Why you should blog
Does the thought of starting a blog scare you? Like most people thinking about starting a blog, I didn’t think anyone but I and my dog would see the content. I am not familiar with SEO, or how to promote content on Twitter. My reasons for starting a blog are not to show you can generate traffic or be popular. I think you should start a blog as a vehicle to show a side of you that others would be interested in working with as an employer, employee, vendor, customer, or a subject matter expert.
I recently got my hair cut at Sadie Salon and was talking with the owner Sadie about why she should start a blog. She had worked for 10 years at a high-end salon that is very well-known in the city and is a preferred stylist for one of the landmark wedding locations in our area. She’s got chops. She has a lot of insight to share on how to get the best haircut from your stylist. Think of her as a much hotter version of Anthony Bourdain and his book Kitchen Confidential where he gives you a behind the scenes look at the restaurant business. With this information, you can leverage a better dining experience. With her insight, you can leverage a better hairstyle.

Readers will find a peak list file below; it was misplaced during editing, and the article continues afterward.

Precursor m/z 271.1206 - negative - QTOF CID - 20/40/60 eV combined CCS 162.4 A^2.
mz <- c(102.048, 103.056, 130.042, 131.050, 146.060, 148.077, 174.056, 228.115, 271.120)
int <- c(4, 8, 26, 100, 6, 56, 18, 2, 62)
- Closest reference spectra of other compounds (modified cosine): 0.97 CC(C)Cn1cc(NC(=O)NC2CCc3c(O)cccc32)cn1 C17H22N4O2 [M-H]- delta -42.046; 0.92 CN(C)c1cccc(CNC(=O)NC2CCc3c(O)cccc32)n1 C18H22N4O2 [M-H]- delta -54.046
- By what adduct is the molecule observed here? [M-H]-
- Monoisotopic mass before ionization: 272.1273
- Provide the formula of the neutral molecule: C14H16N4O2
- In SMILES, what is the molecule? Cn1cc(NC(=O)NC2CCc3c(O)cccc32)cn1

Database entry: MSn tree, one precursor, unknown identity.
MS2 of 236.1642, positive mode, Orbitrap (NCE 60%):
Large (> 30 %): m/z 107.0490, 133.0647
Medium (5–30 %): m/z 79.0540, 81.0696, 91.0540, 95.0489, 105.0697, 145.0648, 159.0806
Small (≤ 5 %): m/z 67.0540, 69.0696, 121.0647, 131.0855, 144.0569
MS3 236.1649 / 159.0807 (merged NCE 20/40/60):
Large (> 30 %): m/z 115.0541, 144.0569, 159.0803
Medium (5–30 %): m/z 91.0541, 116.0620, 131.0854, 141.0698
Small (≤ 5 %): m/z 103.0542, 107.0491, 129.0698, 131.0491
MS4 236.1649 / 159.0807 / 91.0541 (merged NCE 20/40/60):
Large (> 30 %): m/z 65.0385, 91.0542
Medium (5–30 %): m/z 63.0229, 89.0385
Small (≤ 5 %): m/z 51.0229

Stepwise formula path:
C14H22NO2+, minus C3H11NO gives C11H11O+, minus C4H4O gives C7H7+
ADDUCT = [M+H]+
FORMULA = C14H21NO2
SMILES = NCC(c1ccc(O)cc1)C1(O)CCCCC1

I have listed a number of reasons for starting a blog below. They are all things I knew would benefit me from writing a blog, but until I started actually posting I didn’t realize how much of a difference it would make.
In the past, I thought of the positives listed below as literally one-word descriptions. “Brand” and “identity” for instance. I knew that writing a blog would help my “brand”, but I only thought of brand as a single word. I didn’t think of it as what my brand REALLY MEANS. I used to think a brand was something you burned into the ass of a cow. Now, I am the cow and it is my ass that is burning.